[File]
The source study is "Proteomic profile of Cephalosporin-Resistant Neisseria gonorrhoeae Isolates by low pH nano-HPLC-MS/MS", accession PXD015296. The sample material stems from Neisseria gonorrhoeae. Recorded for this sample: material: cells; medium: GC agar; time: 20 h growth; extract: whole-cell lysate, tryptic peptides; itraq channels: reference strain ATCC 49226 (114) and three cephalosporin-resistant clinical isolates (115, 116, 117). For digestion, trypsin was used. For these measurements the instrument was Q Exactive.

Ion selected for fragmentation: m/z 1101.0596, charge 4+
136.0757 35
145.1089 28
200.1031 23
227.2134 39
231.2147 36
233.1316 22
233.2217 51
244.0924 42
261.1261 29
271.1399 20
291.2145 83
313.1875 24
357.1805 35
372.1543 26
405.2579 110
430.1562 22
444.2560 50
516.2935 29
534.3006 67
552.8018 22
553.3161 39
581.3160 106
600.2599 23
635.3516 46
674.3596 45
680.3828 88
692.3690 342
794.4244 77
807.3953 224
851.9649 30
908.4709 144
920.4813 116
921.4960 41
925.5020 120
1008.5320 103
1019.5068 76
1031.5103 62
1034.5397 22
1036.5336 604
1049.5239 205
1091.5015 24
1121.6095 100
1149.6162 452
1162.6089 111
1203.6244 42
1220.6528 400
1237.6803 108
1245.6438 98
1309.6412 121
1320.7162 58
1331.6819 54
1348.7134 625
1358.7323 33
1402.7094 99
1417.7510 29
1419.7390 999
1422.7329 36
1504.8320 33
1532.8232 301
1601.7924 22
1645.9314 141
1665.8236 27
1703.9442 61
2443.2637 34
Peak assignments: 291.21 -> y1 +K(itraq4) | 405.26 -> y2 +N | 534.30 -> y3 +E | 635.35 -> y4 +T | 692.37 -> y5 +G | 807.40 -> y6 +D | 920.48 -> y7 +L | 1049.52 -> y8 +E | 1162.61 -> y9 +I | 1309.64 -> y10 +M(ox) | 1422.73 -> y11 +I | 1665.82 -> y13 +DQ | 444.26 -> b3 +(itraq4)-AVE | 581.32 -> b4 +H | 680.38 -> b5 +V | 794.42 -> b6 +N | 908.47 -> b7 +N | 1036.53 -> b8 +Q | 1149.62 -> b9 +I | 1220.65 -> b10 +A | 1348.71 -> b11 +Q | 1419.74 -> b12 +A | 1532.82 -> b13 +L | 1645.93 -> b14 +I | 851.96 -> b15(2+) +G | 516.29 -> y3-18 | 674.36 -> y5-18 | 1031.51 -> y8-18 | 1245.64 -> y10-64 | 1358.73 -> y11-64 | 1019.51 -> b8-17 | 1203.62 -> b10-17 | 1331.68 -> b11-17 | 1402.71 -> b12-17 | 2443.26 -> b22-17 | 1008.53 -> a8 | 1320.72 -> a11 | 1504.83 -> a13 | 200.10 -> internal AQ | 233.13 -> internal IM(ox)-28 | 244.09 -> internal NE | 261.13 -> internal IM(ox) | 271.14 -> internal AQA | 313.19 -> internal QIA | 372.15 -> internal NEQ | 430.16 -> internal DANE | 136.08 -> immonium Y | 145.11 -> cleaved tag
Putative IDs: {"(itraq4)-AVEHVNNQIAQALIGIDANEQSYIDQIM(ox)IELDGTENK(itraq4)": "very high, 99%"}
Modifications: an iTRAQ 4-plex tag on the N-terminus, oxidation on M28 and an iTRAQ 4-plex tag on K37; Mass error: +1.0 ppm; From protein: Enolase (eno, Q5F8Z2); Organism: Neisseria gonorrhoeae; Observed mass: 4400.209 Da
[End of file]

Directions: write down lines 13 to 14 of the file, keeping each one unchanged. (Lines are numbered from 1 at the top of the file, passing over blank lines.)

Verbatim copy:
291.2145 83
313.1875 24